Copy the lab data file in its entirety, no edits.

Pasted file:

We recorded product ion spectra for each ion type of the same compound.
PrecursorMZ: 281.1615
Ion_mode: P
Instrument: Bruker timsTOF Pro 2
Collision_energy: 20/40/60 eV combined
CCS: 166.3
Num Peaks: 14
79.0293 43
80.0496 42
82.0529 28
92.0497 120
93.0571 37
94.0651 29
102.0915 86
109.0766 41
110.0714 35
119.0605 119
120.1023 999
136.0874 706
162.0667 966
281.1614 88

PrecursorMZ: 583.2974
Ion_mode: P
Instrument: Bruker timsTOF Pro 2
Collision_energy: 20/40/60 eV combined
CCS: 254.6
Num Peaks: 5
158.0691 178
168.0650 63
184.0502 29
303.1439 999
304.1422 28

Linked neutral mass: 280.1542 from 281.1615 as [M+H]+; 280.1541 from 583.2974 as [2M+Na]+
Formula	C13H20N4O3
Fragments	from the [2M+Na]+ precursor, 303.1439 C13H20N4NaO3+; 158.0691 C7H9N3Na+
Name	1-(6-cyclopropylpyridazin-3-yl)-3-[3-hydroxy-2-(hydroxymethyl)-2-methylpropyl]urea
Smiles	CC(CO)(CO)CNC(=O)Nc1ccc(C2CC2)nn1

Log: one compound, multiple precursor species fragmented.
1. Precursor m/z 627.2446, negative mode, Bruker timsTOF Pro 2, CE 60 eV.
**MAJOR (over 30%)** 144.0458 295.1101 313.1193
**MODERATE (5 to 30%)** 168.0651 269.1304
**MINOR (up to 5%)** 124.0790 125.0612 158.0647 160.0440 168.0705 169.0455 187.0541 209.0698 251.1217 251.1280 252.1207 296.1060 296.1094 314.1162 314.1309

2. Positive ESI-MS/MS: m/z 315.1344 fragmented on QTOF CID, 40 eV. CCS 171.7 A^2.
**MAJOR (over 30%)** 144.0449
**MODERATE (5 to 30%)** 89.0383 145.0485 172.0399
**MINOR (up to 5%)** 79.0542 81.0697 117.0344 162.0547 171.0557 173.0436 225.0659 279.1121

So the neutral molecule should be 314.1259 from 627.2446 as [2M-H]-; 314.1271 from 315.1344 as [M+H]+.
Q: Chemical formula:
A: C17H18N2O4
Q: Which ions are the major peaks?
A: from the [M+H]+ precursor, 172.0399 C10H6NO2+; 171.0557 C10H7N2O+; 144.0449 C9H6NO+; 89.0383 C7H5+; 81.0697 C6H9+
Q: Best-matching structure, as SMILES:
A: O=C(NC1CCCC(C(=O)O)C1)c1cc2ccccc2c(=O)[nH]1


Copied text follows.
We recorded product ion spectra for each ion type of the same compound.
PrecursorMZ: 281.1615
Ion_mode: P
Instrument: Bruker timsTOF Pro 2
Collision_energy: 20/40/60 eV combined
CCS: 166.3
Num Peaks: 14
79.0293 43
80.0496 42
82.0529 28
92.0497 120
93.0571 37
94.0651 29
102.0915 86
109.0766 41
110.0714 35
119.0605 119
120.1023 999
136.0874 706
162.0667 966
281.1614 88

PrecursorMZ: 583.2974
Ion_mode: P
Instrument: Bruker timsTOF Pro 2
Collision_energy: 20/40/60 eV combined
CCS: 254.6
Num Peaks: 5
158.0691 178
168.0650 63
184.0502 29
303.1439 999
304.1422 28

Linked neutral mass: 280.1542 from 281.1615 as [M+H]+; 280.1541 from 583.2974 as [2M+Na]+
Formula	C13H20N4O3
Fragments	from the [2M+Na]+ precursor, 303.1439 C13H20N4NaO3+; 158.0691 C7H9N3Na+
Name	1-(6-cyclopropylpyridazin-3-yl)-3-[3-hydroxy-2-(hydroxymethyl)-2-methylpropyl]urea
Smiles	CC(CO)(CO)CNC(=O)Nc1ccc(C2CC2)nn1

Log: one compound, multiple precursor species fragmented.
1. Precursor m/z 627.2446, negative mode, Bruker timsTOF Pro 2, CE 60 eV.
**MAJOR (over 30%)** 144.0458 295.1101 313.1193
**MODERATE (5 to 30%)** 168.0651 269.1304
**MINOR (up to 5%)** 124.0790 125.0612 158.0647 160.0440 168.0705 169.0455 187.0541 209.0698 251.1217 251.1280 252.1207 296.1060 296.1094 314.1162 314.1309

2. Positive ESI-MS/MS: m/z 315.1344 fragmented on QTOF CID, 40 eV. CCS 171.7 A^2.
**MAJOR (over 30%)** 144.0449
**MODERATE (5 to 30%)** 89.0383 145.0485 172.0399
**MINOR (up to 5%)** 79.0542 81.0697 117.0344 162.0547 171.0557 173.0436 225.0659 279.1121

So the neutral molecule should be 314.1259 from 627.2446 as [2M-H]-; 314.1271 from 315.1344 as [M+H]+.
Q: Chemical formula:
A: C17H18N2O4
Q: Which ions are the major peaks?
A: from the [M+H]+ precursor, 172.0399 C10H6NO2+; 171.0557 C10H7N2O+; 144.0449 C9H6NO+; 89.0383 C7H5+; 81.0697 C6H9+
Q: Best-matching structure, as SMILES:
A: O=C(NC1CCCC(C(=O)O)C1)c1cc2ccccc2c(=O)[nH]1